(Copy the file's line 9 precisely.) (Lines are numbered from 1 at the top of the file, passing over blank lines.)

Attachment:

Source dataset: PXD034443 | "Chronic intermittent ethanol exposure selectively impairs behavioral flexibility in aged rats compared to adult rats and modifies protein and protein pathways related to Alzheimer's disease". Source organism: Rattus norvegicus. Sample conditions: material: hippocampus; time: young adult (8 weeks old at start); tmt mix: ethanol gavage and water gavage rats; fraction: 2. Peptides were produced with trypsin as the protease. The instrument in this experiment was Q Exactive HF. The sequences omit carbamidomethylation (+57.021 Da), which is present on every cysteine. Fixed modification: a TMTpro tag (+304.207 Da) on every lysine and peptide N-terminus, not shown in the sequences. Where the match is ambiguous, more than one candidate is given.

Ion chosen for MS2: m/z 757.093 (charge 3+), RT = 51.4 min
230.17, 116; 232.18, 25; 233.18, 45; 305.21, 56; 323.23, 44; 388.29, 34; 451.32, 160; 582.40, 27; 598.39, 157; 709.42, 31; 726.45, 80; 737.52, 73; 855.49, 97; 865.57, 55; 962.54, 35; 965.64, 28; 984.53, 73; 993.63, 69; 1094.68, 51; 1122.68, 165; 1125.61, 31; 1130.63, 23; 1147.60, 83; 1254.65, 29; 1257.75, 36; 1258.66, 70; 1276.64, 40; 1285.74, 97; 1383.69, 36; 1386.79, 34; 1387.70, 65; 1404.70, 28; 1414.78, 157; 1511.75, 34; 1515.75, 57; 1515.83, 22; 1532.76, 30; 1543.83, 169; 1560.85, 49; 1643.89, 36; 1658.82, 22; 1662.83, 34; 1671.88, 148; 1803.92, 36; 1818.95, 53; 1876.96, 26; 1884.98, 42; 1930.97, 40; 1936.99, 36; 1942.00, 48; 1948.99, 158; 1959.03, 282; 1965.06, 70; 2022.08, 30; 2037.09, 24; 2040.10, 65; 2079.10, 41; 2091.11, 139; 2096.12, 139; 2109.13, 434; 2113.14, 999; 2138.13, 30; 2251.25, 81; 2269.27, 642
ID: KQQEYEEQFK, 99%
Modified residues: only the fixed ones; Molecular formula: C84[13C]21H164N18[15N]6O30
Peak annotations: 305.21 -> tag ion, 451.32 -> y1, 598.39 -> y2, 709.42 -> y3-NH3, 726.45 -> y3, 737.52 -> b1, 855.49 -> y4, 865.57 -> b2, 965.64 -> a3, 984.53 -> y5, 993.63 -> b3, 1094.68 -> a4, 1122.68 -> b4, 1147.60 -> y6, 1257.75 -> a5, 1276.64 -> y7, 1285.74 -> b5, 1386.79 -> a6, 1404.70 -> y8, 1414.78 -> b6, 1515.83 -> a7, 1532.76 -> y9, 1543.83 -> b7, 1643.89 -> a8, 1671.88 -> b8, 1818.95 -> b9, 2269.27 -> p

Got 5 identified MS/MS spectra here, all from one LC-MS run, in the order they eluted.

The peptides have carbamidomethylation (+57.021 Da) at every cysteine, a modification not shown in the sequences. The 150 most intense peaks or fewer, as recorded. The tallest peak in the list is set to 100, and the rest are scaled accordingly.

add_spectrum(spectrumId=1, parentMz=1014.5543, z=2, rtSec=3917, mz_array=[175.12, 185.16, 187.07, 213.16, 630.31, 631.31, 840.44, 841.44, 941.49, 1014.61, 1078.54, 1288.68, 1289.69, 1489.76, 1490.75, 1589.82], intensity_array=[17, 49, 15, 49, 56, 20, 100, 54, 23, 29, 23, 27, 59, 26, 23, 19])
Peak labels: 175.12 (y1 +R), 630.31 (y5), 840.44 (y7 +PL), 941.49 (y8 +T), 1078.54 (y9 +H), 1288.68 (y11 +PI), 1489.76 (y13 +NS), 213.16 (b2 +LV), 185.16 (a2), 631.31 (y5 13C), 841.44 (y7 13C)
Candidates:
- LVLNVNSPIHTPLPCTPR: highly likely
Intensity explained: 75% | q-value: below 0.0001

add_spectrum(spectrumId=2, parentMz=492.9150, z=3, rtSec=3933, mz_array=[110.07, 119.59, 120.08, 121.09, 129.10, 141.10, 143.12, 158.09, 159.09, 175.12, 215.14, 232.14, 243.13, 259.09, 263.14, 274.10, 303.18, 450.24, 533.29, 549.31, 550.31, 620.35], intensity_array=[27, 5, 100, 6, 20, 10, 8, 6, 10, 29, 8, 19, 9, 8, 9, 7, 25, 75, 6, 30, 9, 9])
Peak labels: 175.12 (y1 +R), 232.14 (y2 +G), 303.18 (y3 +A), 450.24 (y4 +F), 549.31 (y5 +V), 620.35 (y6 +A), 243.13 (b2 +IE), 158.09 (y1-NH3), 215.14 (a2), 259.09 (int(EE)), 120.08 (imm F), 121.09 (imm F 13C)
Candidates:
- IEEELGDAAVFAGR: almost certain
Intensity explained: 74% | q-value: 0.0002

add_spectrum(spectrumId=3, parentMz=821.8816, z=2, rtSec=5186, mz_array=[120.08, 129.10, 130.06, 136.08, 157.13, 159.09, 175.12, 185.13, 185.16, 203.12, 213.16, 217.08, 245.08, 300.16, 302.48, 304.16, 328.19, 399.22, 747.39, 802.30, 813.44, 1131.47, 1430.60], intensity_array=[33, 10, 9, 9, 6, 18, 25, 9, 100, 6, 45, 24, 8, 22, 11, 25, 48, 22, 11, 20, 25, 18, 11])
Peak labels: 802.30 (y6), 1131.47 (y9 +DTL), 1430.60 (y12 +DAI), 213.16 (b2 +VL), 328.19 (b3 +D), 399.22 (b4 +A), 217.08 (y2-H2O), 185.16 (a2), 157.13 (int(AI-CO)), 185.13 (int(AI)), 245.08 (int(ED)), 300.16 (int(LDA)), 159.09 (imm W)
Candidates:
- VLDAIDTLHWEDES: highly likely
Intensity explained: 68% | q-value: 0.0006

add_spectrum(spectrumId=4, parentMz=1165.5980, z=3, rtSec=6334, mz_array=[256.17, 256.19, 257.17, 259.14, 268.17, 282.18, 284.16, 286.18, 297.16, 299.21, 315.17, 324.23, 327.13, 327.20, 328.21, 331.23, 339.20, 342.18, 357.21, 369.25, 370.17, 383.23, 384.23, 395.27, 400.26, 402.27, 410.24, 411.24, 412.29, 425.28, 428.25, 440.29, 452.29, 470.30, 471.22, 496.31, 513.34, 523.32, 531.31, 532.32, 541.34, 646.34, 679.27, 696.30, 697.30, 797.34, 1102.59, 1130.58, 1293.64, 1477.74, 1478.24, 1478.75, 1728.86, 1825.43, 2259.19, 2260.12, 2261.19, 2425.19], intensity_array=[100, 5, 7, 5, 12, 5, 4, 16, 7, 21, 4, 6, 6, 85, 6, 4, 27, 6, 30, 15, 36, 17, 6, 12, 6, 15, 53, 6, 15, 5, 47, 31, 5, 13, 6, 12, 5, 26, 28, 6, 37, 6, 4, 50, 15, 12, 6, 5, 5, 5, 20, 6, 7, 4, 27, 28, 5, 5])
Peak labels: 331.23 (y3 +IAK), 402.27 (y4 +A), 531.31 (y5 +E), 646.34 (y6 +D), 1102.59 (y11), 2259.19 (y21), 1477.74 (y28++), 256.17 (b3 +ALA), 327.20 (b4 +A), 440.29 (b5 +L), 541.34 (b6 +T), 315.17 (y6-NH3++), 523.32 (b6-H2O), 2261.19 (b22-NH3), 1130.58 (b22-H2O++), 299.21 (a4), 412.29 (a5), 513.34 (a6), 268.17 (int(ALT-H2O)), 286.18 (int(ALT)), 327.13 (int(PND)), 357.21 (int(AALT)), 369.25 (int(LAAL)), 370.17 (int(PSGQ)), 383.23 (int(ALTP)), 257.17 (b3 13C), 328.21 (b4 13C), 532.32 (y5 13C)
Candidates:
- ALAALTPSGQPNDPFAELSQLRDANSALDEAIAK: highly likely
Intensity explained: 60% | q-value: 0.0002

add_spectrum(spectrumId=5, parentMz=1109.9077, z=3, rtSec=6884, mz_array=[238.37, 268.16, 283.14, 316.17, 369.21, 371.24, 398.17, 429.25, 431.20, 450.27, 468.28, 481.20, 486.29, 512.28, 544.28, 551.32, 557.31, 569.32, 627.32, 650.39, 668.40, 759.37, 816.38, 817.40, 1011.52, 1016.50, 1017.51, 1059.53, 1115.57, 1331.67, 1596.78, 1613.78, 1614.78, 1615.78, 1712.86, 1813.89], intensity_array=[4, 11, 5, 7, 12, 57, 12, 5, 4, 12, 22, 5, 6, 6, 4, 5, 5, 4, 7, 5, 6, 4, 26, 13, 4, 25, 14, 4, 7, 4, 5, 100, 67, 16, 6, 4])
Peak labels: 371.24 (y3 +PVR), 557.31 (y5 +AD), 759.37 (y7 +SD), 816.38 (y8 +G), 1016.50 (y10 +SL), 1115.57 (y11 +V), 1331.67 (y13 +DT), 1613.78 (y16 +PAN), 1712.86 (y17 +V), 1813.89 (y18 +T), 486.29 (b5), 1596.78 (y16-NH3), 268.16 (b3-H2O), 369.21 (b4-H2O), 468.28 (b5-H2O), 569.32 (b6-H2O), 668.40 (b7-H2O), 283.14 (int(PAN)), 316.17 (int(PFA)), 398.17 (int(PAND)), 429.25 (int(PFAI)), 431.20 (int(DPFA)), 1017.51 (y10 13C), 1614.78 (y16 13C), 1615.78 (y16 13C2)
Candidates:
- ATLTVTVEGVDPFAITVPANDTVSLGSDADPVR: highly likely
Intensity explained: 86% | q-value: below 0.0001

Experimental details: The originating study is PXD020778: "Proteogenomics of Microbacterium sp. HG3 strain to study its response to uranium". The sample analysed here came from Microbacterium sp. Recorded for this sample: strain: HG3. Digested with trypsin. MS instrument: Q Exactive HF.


add_spectrum(spectrumId=1, parentMz=1014.5543, z=2, rtSec=3917, mz_array=[175.12, 185.16, 187.07, 213.16, 630.31, 631.31, 840.44, 841.44, 941.49, 1014.61, 1078.54, 1288.68, 1289.69, 1489.76, 1490.75, 1589.82], intensity_array=[17, 49, 15, 49, 56, 20, 100, 54, 23, 29, 23, 27, 59, 26, 23, 19])